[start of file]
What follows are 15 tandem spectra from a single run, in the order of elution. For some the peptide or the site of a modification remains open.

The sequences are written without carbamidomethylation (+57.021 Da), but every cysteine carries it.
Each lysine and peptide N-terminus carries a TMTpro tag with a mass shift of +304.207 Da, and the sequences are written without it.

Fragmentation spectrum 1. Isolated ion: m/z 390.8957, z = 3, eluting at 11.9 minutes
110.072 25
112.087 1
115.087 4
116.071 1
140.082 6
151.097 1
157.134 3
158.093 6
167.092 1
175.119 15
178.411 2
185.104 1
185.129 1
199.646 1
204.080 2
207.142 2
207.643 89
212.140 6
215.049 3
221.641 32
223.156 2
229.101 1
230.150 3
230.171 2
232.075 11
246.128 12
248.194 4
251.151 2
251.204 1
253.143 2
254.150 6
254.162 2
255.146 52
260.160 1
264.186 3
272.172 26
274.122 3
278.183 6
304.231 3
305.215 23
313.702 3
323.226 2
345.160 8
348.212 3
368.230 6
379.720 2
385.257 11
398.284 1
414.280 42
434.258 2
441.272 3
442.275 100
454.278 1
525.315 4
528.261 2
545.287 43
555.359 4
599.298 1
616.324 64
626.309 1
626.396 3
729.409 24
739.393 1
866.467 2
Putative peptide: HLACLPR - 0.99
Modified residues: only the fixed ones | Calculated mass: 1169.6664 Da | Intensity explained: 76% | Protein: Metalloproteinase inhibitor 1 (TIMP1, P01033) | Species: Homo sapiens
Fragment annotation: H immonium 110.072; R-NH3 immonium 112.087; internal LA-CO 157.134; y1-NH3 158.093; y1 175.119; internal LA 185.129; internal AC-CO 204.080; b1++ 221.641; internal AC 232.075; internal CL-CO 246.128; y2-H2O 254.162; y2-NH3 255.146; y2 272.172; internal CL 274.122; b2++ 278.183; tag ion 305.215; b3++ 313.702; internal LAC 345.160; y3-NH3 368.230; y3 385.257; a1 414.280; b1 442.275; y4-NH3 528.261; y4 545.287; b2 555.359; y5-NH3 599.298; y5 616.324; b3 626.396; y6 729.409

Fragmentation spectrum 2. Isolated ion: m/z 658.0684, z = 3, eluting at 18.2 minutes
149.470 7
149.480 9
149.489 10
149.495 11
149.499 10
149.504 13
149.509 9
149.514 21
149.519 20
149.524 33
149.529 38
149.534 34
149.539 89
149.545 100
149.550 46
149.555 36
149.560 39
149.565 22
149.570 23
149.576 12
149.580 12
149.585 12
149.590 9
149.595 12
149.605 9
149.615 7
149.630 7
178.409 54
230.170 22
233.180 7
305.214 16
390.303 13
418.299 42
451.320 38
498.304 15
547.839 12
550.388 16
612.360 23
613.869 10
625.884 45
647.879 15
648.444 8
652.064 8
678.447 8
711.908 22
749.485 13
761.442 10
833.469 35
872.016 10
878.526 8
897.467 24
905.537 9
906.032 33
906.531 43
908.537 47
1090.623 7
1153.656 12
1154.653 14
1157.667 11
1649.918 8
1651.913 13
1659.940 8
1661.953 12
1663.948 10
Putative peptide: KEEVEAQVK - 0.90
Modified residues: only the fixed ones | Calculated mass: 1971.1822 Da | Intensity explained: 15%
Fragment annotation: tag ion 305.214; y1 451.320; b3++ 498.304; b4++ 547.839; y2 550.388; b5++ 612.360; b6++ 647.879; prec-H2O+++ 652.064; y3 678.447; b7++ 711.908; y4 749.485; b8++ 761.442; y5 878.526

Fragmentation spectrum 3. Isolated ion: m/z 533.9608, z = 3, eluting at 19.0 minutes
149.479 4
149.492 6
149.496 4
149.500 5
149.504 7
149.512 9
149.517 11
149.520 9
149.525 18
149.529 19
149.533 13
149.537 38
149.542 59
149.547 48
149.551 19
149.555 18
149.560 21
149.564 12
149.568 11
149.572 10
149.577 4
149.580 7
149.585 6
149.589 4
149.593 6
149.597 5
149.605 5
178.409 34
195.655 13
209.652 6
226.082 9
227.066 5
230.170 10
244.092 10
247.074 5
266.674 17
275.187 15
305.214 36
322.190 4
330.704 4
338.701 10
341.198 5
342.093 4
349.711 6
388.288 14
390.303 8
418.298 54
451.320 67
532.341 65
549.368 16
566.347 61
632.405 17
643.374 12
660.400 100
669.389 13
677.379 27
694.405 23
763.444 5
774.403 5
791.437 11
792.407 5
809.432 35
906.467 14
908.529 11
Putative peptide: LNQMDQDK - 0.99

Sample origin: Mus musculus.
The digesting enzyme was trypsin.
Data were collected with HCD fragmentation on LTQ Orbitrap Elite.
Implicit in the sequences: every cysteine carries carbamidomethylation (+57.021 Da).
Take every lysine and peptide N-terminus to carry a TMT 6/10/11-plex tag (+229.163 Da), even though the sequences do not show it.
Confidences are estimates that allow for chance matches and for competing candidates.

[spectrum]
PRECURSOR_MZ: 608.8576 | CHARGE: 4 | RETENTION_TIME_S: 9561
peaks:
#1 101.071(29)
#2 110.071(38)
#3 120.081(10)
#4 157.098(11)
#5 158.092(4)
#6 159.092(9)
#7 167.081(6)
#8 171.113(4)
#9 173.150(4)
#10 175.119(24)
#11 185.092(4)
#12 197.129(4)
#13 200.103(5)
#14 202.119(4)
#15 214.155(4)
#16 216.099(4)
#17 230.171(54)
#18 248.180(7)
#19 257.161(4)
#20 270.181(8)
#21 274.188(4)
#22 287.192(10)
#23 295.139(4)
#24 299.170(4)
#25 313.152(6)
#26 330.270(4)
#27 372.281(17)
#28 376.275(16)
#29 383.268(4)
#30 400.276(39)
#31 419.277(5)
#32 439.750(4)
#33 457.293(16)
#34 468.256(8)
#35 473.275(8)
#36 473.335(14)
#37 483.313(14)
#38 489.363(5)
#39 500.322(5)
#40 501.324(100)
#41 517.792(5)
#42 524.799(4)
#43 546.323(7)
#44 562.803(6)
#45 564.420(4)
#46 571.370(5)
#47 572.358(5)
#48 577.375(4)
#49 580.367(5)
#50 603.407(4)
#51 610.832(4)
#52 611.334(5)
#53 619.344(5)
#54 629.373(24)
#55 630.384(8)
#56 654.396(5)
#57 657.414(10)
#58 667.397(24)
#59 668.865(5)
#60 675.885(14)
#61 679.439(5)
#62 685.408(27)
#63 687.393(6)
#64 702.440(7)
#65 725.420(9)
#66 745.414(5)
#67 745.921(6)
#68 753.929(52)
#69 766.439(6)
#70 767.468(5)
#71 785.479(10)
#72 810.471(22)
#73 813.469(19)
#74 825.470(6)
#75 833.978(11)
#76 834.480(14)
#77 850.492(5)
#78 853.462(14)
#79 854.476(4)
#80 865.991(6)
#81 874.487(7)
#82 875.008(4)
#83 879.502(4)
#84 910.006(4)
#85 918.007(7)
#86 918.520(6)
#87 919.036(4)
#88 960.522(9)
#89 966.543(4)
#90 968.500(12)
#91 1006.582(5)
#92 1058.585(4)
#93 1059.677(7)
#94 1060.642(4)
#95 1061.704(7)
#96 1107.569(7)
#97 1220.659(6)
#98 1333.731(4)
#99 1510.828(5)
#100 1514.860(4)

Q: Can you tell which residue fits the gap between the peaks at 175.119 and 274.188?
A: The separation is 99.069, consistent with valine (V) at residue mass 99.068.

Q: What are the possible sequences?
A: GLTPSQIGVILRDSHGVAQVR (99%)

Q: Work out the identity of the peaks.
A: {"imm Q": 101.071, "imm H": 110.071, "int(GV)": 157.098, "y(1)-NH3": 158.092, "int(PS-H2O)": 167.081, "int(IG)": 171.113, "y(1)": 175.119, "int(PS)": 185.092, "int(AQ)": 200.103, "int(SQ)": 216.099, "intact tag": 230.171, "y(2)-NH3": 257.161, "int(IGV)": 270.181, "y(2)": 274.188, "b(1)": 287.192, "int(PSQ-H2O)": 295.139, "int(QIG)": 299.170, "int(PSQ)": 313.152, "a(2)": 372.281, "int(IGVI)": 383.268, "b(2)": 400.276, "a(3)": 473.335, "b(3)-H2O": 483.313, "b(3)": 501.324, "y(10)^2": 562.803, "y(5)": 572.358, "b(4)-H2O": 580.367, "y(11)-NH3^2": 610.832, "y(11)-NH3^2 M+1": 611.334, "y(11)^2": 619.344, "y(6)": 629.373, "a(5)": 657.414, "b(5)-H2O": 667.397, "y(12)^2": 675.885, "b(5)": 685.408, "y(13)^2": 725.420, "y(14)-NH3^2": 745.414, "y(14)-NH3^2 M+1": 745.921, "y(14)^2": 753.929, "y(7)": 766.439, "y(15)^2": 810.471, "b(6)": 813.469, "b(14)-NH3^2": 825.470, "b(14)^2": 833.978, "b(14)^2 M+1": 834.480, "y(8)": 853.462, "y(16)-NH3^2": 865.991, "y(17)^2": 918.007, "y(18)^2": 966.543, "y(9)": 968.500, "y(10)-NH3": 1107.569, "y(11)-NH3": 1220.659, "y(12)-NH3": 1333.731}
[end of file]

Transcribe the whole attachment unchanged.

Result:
What follows are 15 tandem spectra from a single run, in the order of elution. For some the peptide or the site of a modification remains open.

The sequences are written without carbamidomethylation (+57.021 Da), but every cysteine carries it.
Each lysine and peptide N-terminus carries a TMTpro tag with a mass shift of +304.207 Da, and the sequences are written without it.

Fragmentation spectrum 1. Isolated ion: m/z 390.8957, z = 3, eluting at 11.9 minutes
110.072 25
112.087 1
115.087 4
116.071 1
140.082 6
151.097 1
157.134 3
158.093 6
167.092 1
175.119 15
178.411 2
185.104 1
185.129 1
199.646 1
204.080 2
207.142 2
207.643 89
212.140 6
215.049 3
221.641 32
223.156 2
229.101 1
230.150 3
230.171 2
232.075 11
246.128 12
248.194 4
251.151 2
251.204 1
253.143 2
254.150 6
254.162 2
255.146 52
260.160 1
264.186 3
272.172 26
274.122 3
278.183 6
304.231 3
305.215 23
313.702 3
323.226 2
345.160 8
348.212 3
368.230 6
379.720 2
385.257 11
398.284 1
414.280 42
434.258 2
441.272 3
442.275 100
454.278 1
525.315 4
528.261 2
545.287 43
555.359 4
599.298 1
616.324 64
626.309 1
626.396 3
729.409 24
739.393 1
866.467 2
Putative peptide: HLACLPR - 0.99
Modified residues: only the fixed ones | Calculated mass: 1169.6664 Da | Intensity explained: 76% | Protein: Metalloproteinase inhibitor 1 (TIMP1, P01033) | Species: Homo sapiens
Fragment annotation: H immonium 110.072; R-NH3 immonium 112.087; internal LA-CO 157.134; y1-NH3 158.093; y1 175.119; internal LA 185.129; internal AC-CO 204.080; b1++ 221.641; internal AC 232.075; internal CL-CO 246.128; y2-H2O 254.162; y2-NH3 255.146; y2 272.172; internal CL 274.122; b2++ 278.183; tag ion 305.215; b3++ 313.702; internal LAC 345.160; y3-NH3 368.230; y3 385.257; a1 414.280; b1 442.275; y4-NH3 528.261; y4 545.287; b2 555.359; y5-NH3 599.298; y5 616.324; b3 626.396; y6 729.409

Fragmentation spectrum 2. Isolated ion: m/z 658.0684, z = 3, eluting at 18.2 minutes
149.470 7
149.480 9
149.489 10
149.495 11
149.499 10
149.504 13
149.509 9
149.514 21
149.519 20
149.524 33
149.529 38
149.534 34
149.539 89
149.545 100
149.550 46
149.555 36
149.560 39
149.565 22
149.570 23
149.576 12
149.580 12
149.585 12
149.590 9
149.595 12
149.605 9
149.615 7
149.630 7
178.409 54
230.170 22
233.180 7
305.214 16
390.303 13
418.299 42
451.320 38
498.304 15
547.839 12
550.388 16
612.360 23
613.869 10
625.884 45
647.879 15
648.444 8
652.064 8
678.447 8
711.908 22
749.485 13
761.442 10
833.469 35
872.016 10
878.526 8
897.467 24
905.537 9
906.032 33
906.531 43
908.537 47
1090.623 7
1153.656 12
1154.653 14
1157.667 11
1649.918 8
1651.913 13
1659.940 8
1661.953 12
1663.948 10
Putative peptide: KEEVEAQVK - 0.90
Modified residues: only the fixed ones | Calculated mass: 1971.1822 Da | Intensity explained: 15%
Fragment annotation: tag ion 305.214; y1 451.320; b3++ 498.304; b4++ 547.839; y2 550.388; b5++ 612.360; b6++ 647.879; prec-H2O+++ 652.064; y3 678.447; b7++ 711.908; y4 749.485; b8++ 761.442; y5 878.526

Fragmentation spectrum 3. Isolated ion: m/z 533.9608, z = 3, eluting at 19.0 minutes
149.479 4
149.492 6
149.496 4
149.500 5
149.504 7
149.512 9
149.517 11
149.520 9
149.525 18
149.529 19
149.533 13
149.537 38
149.542 59
149.547 48
149.551 19
149.555 18
149.560 21
149.564 12
149.568 11
149.572 10
149.577 4
149.580 7
149.585 6
149.589 4
149.593 6
149.597 5
149.605 5
178.409 34
195.655 13
209.652 6
226.082 9
227.066 5
230.170 10
244.092 10
247.074 5
266.674 17
275.187 15
305.214 36
322.190 4
330.704 4
338.701 10
341.198 5
342.093 4
349.711 6
388.288 14
390.303 8
418.298 54
451.320 67
532.341 65
549.368 16
566.347 61
632.405 17
643.374 12
660.400 100
669.389 13
677.379 27
694.405 23
763.444 5
774.403 5
791.437 11
792.407 5
809.432 35
906.467 14
908.529 11
Putative peptide: LNQMDQDK - 0.99

Sample origin: Mus musculus.
The digesting enzyme was trypsin.
Data were collected with HCD fragmentation on LTQ Orbitrap Elite.
Implicit in the sequences: every cysteine carries carbamidomethylation (+57.021 Da).
Take every lysine and peptide N-terminus to carry a TMT 6/10/11-plex tag (+229.163 Da), even though the sequences do not show it.
Confidences are estimates that allow for chance matches and for competing candidates.

[spectrum]
PRECURSOR_MZ: 608.8576 | CHARGE: 4 | RETENTION_TIME_S: 9561
peaks:
#1 101.071(29)
#2 110.071(38)
#3 120.081(10)
#4 157.098(11)
#5 158.092(4)
#6 159.092(9)
#7 167.081(6)
#8 171.113(4)
#9 173.150(4)
#10 175.119(24)
#11 185.092(4)
#12 197.129(4)
#13 200.103(5)
#14 202.119(4)
#15 214.155(4)
#16 216.099(4)
#17 230.171(54)
#18 248.180(7)
#19 257.161(4)
#20 270.181(8)
#21 274.188(4)
#22 287.192(10)
#23 295.139(4)
#24 299.170(4)
#25 313.152(6)
#26 330.270(4)
#27 372.281(17)
#28 376.275(16)
#29 383.268(4)
#30 400.276(39)
#31 419.277(5)
#32 439.750(4)
#33 457.293(16)
#34 468.256(8)
#35 473.275(8)
#36 473.335(14)
#37 483.313(14)
#38 489.363(5)
#39 500.322(5)
#40 501.324(100)
#41 517.792(5)
#42 524.799(4)
#43 546.323(7)
#44 562.803(6)
#45 564.420(4)
#46 571.370(5)
#47 572.358(5)
#48 577.375(4)
#49 580.367(5)
#50 603.407(4)
#51 610.832(4)
#52 611.334(5)
#53 619.344(5)
#54 629.373(24)
#55 630.384(8)
#56 654.396(5)
#57 657.414(10)
#58 667.397(24)
#59 668.865(5)
#60 675.885(14)
#61 679.439(5)
#62 685.408(27)
#63 687.393(6)
#64 702.440(7)
#65 725.420(9)
#66 745.414(5)
#67 745.921(6)
#68 753.929(52)
#69 766.439(6)
#70 767.468(5)
#71 785.479(10)
#72 810.471(22)
#73 813.469(19)
#74 825.470(6)
#75 833.978(11)
#76 834.480(14)
#77 850.492(5)
#78 853.462(14)
#79 854.476(4)
#80 865.991(6)
#81 874.487(7)
#82 875.008(4)
#83 879.502(4)
#84 910.006(4)
#85 918.007(7)
#86 918.520(6)
#87 919.036(4)
#88 960.522(9)
#89 966.543(4)
#90 968.500(12)
#91 1006.582(5)
#92 1058.585(4)
#93 1059.677(7)
#94 1060.642(4)
#95 1061.704(7)
#96 1107.569(7)
#97 1220.659(6)
#98 1333.731(4)
#99 1510.828(5)
#100 1514.860(4)

Q: Can you tell which residue fits the gap between the peaks at 175.119 and 274.188?
A: The separation is 99.069, consistent with valine (V) at residue mass 99.068.

Q: What are the possible sequences?
A: GLTPSQIGVILRDSHGVAQVR (99%)

Q: Work out the identity of the peaks.
A: {"imm Q": 101.071, "imm H": 110.071, "int(GV)": 157.098, "y(1)-NH3": 158.092, "int(PS-H2O)": 167.081, "int(IG)": 171.113, "y(1)": 175.119, "int(PS)": 185.092, "int(AQ)": 200.103, "int(SQ)": 216.099, "intact tag": 230.171, "y(2)-NH3": 257.161, "int(IGV)": 270.181, "y(2)": 274.188, "b(1)": 287.192, "int(PSQ-H2O)": 295.139, "int(QIG)": 299.170, "int(PSQ)": 313.152, "a(2)": 372.281, "int(IGVI)": 383.268, "b(2)": 400.276, "a(3)": 473.335, "b(3)-H2O": 483.313, "b(3)": 501.324, "y(10)^2": 562.803, "y(5)": 572.358, "b(4)-H2O": 580.367, "y(11)-NH3^2": 610.832, "y(11)-NH3^2 M+1": 611.334, "y(11)^2": 619.344, "y(6)": 629.373, "a(5)": 657.414, "b(5)-H2O": 667.397, "y(12)^2": 675.885, "b(5)": 685.408, "y(13)^2": 725.420, "y(14)-NH3^2": 745.414, "y(14)-NH3^2 M+1": 745.921, "y(14)^2": 753.929, "y(7)": 766.439, "y(15)^2": 810.471, "b(6)": 813.469, "b(14)-NH3^2": 825.470, "b(14)^2": 833.978, "b(14)^2 M+1": 834.480, "y(8)": 853.462, "y(16)-NH3^2": 865.991, "y(17)^2": 918.007, "y(18)^2": 966.543, "y(9)": 968.500, "y(10)-NH3": 1107.569, "y(11)-NH3": 1220.659, "y(12)-NH3": 1333.731}